Eric Blauer wants to know how liberal Christians are responding to Russell Douthat’s editorial on the decline of Liberal Christianity. Diana Butler Bass and the Rev. Winnie Varghese have given two very fine responses and I have a few observations of my own. 

First, it is not liberal Christianity that is declining in the west, it is Christianity. Period, full stop. Roman Catholicism has remained stable entirely because of the influx of Latino Catholics. The estimates of people who call themselves ex-Catholics in the USA now runs to 30 million. The Southern Baptist Convention has lost something in the order of 3 million people in the past decade or so, more people than populate the entire Episcopal Church. It was two years ago or so that a Gallup Poll revealed that for the first time in our history less than half of the citizens of the United States identified themselves with a particular religion. The only denomination that is growing right now is the Mormons, and they are using the best method since conversion at the point of the sword went out of fashion, babies. Mormon missionaries are not good at recruiting people who were not previously LDS into their church, but the religious imperative to have children has continued to be successful in producing new generations of believers.

Second, the decline in mainline denominations, of which the Episcopal Church, my spiritual home, is one, predated the leftward movement that has become so prominent in recent years. In the Episcopal Church the decline began 10 years before we began serious discussions on Prayer Book revision, 15 years before the ordination of women, and nearly forty years before the ordination of an openly gay man as Bishop of New Hampshire. If we want to think in terms of cause and effect, the liberal reforms in the Episcopal Church might better be understood as a result of, rather than a cause of, the decline in numbers. 

In reality however, in the face of systemic declines all over western Christianity, we need to admit to ourselves, if to no one else, that neither liberalism nor conservatism are responsible for the decline in Christianity. People are not saying in big numbers that their denomination is too liberal and therefore they will go to a conservative church, nor are they saying that their denomination is too conservative and therefore they will go to a liberal one.  Anecdotally there are numerous examples of this, but they don’t explain the systemic nature of this decline. Rather, people are saying Christianity just isn’t relevant, and are not going anywhere at all.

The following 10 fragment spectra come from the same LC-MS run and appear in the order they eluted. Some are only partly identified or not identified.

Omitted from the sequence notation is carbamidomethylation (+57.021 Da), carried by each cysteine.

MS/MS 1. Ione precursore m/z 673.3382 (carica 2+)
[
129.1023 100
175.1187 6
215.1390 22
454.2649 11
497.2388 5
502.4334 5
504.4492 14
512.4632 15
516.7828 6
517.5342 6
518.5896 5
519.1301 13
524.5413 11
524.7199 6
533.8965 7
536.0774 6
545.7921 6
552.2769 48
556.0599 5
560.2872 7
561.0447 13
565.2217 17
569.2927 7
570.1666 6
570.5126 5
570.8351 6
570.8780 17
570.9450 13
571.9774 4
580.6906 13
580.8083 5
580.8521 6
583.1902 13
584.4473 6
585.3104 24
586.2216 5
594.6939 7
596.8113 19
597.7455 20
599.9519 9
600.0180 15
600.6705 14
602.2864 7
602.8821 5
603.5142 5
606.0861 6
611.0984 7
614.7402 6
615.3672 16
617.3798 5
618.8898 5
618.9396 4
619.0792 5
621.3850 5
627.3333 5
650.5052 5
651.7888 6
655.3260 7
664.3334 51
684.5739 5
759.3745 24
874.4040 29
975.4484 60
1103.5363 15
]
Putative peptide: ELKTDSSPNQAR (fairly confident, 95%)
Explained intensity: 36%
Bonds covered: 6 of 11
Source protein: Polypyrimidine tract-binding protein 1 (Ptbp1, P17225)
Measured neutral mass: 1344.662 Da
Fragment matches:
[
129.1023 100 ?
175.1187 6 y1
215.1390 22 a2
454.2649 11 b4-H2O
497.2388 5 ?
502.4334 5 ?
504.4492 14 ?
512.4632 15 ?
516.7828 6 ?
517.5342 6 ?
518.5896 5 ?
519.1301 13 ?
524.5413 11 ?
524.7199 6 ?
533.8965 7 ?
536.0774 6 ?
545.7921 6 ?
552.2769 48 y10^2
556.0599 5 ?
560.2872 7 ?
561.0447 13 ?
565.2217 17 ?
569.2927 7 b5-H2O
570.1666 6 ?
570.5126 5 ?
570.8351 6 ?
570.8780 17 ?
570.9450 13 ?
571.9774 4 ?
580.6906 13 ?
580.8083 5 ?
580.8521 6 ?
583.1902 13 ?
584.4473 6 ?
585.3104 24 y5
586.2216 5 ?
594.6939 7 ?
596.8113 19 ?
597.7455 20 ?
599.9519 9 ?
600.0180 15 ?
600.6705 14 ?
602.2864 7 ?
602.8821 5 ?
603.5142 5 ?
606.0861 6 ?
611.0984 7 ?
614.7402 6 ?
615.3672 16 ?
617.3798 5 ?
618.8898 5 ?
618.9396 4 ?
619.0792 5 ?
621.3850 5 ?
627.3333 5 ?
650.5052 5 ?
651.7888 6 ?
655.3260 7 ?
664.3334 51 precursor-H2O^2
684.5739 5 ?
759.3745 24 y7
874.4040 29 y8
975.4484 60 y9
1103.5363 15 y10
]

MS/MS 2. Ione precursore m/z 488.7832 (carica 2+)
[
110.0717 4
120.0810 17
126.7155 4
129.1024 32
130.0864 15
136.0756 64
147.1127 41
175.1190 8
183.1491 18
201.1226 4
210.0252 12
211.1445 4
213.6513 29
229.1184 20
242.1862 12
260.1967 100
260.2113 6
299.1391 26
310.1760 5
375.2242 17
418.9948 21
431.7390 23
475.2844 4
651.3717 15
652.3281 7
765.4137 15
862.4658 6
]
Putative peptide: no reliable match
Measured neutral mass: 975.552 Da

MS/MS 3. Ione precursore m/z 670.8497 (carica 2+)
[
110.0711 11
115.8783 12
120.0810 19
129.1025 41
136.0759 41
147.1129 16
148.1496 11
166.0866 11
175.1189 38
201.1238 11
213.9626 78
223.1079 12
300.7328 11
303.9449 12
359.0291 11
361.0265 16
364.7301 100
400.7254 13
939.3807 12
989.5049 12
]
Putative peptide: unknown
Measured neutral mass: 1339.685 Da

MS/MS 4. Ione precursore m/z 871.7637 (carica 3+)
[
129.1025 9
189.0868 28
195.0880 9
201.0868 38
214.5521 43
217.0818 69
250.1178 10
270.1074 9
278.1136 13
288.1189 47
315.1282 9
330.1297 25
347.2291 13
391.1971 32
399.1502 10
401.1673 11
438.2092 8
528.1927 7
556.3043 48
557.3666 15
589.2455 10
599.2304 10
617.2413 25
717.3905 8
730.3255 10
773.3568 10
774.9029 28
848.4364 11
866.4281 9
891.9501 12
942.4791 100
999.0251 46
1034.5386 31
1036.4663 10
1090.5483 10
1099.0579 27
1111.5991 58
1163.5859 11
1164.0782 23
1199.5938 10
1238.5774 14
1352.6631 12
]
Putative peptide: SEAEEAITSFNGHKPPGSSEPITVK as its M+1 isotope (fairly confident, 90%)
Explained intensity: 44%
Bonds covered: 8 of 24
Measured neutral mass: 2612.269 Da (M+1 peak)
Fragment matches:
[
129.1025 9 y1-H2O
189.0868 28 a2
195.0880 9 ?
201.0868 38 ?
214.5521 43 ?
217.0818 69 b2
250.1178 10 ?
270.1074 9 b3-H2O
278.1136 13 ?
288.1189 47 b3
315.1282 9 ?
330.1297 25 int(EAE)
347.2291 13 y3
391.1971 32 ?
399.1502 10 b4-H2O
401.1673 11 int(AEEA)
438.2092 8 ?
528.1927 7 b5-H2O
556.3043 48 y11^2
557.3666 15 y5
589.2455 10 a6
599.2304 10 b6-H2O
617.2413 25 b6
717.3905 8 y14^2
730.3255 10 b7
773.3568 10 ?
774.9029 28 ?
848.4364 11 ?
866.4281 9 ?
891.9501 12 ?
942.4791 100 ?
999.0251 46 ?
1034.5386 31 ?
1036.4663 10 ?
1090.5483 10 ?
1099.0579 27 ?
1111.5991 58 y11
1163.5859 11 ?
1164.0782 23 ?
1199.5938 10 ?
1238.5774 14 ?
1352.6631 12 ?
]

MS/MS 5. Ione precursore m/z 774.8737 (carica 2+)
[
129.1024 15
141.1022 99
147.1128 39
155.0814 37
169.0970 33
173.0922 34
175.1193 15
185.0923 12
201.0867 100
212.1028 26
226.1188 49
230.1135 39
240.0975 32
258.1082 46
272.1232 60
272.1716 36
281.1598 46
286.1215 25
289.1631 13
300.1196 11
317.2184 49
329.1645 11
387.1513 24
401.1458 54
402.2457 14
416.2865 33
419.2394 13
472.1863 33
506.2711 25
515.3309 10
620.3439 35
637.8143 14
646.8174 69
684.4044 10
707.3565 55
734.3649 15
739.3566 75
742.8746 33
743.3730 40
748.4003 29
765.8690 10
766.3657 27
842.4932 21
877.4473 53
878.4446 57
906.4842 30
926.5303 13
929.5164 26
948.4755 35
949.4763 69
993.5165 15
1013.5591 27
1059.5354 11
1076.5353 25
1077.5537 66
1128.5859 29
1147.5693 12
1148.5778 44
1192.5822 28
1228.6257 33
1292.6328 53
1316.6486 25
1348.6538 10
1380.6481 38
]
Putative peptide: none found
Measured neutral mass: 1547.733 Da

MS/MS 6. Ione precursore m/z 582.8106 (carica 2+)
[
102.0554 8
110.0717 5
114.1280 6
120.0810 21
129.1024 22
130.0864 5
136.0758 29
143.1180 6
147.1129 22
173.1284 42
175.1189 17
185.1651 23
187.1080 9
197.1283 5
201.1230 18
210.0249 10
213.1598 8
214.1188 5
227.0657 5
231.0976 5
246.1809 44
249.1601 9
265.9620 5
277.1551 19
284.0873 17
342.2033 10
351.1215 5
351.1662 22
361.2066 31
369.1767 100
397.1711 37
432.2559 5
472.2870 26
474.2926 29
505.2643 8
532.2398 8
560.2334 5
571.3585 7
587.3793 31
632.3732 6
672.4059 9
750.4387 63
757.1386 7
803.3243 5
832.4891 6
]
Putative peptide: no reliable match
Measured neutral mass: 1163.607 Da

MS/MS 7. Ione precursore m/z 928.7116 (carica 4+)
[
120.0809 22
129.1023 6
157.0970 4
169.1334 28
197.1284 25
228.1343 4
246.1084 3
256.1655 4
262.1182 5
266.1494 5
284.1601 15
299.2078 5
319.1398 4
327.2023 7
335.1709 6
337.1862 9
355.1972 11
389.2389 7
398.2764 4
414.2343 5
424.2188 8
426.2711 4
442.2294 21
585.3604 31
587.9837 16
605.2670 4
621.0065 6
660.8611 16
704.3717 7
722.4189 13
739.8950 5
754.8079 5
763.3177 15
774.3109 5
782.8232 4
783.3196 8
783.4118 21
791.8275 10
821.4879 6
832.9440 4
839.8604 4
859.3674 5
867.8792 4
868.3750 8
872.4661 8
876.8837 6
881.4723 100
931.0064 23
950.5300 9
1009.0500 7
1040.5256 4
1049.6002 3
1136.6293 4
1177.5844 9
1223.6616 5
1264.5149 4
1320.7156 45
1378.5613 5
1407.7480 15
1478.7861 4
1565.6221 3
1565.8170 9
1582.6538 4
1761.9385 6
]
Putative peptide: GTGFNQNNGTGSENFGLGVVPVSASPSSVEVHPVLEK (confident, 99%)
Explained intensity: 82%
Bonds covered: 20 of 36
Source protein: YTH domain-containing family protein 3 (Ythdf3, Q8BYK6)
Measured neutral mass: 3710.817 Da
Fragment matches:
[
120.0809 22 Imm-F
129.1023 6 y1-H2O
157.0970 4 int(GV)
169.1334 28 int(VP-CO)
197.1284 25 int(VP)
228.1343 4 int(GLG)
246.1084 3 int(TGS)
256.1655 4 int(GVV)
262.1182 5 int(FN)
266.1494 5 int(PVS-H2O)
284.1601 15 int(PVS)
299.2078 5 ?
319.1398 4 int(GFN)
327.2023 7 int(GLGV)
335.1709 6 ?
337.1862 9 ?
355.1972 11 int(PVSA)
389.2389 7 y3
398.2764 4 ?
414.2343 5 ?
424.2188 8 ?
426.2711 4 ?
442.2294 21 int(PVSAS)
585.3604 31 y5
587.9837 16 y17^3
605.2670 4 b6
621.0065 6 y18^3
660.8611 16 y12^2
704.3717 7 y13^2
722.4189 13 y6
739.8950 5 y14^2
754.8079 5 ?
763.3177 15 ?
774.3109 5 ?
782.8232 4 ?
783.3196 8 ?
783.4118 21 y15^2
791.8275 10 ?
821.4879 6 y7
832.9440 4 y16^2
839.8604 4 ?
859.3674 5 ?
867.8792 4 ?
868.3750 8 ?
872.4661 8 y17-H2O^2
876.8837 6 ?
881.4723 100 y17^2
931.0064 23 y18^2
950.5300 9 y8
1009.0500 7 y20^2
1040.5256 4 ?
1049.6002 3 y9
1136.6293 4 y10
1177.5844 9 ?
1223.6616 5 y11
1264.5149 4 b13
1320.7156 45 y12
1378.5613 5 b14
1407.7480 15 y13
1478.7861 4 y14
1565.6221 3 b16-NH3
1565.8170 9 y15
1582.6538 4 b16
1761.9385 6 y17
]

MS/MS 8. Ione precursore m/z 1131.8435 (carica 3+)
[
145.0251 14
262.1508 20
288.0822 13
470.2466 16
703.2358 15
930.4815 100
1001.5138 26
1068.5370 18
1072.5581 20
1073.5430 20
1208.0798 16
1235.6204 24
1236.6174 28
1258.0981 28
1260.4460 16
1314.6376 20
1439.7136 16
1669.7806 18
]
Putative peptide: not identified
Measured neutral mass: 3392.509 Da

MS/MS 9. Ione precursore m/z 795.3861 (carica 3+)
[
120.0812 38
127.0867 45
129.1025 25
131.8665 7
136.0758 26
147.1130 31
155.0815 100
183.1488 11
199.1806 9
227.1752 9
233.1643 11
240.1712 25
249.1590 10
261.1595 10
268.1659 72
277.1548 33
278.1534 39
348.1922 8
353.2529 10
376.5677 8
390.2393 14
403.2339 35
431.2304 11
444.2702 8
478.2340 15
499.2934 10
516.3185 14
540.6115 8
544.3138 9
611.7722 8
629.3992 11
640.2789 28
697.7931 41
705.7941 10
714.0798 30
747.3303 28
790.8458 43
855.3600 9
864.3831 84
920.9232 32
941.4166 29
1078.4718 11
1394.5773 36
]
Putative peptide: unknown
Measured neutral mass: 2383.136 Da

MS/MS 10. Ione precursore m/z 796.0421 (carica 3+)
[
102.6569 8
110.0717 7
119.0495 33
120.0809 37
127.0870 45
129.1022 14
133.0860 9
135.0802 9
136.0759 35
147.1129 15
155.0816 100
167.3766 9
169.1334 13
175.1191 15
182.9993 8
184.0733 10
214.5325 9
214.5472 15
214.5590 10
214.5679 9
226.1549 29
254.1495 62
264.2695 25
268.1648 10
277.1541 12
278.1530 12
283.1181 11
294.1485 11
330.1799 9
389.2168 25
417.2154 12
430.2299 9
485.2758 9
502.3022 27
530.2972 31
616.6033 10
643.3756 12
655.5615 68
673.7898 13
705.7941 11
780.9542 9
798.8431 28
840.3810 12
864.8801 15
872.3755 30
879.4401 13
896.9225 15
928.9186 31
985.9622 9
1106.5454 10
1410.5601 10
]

Christianity has always had progressives and traditionalists, liberals and conservatives, and always will. Today, as when progressive Paul took on traditionalist Peter at Antioch, (and yes, that is how it was) the Gospel admits of many interpretations.  The task of Christians is not to extirpate differing understandings of the meaning of what God has done in Christ, so that theirs alone triumphs, but rather it is speak in terms people today understand, and which liberate them to live full lives as beloved children of God.  So to traditionalist Christians everywhere, may I simply offer the advice of John Donne, that famous English Divine: “Ask not for whom the bell tolls, it tolls for thee.”

7 Comments

  1. Good writeup! Bill I always enjoy your scholarship. Liberals are quick to jump ship just by the nature of being liberals, and conservatives stick by their traditions because they are conservatives. In reality, they’ve both checked out. One by virtue of abandoning the church, the other by just embracing conservative evangelicalism instead of a real Christianity.

    Answering Eric’s question above, I agree with Bill’s statement that Christianity is declining because it is no longer relevant. People aren’t going anywhere at all. They don’t feel they need Christianity. They’ve created a gospel of the American dream. They look to celebrities and sports figures, Bill Gates and Steve Jobs. They’ve developed community on Facebook and Pinterinst. How will Jesus help me to make it in America? What, give up my riches and the American dream to a man crucified on a cross? I think I have better things to do on Sunday morning!

  2. Ernesto Tinajero

    I think the conversation should expand. By this, I mean that most churches, both conservative and liberal, have decline and continue to decline in the US, but more importantly so has membership in a wide group of other community groups. Rotary and other similar volunteer groups have also seen a similar decline. Societies dedicated to hobbies like car enthusiasts, bird watchers and similar groups also have seen declines. This might be more a decline in commitment to membership throughout the whole of the culture. The ethos of individualism and consumerism have eroded our wanting social engage activities, which increases our poverty of the spirit. Is it any wonder that depression and other mental problems that arise out of loneliness are on the rise. We are forgetting how to with each other.

  3. Real Christianity in my view is that which was laid down by the Church fathers such as Augustine, the Scholastics such as Aquinas, and the mystics such as John of the Cross, Fenelon, and Guyon.

  4. I think that if we can’t define what a real Christian is, in terms simple enough for anyone to understand, then we don’t deserve to be followed. I don’t think we need to read or understand any of those men. We need to present the good news about Jesus Christ after explaining why every single person on earth needs this good news, and do it with meekness and a God-given love for those we present it to. It’s all in the Bible, like an abandoned gold mine still full of treasure.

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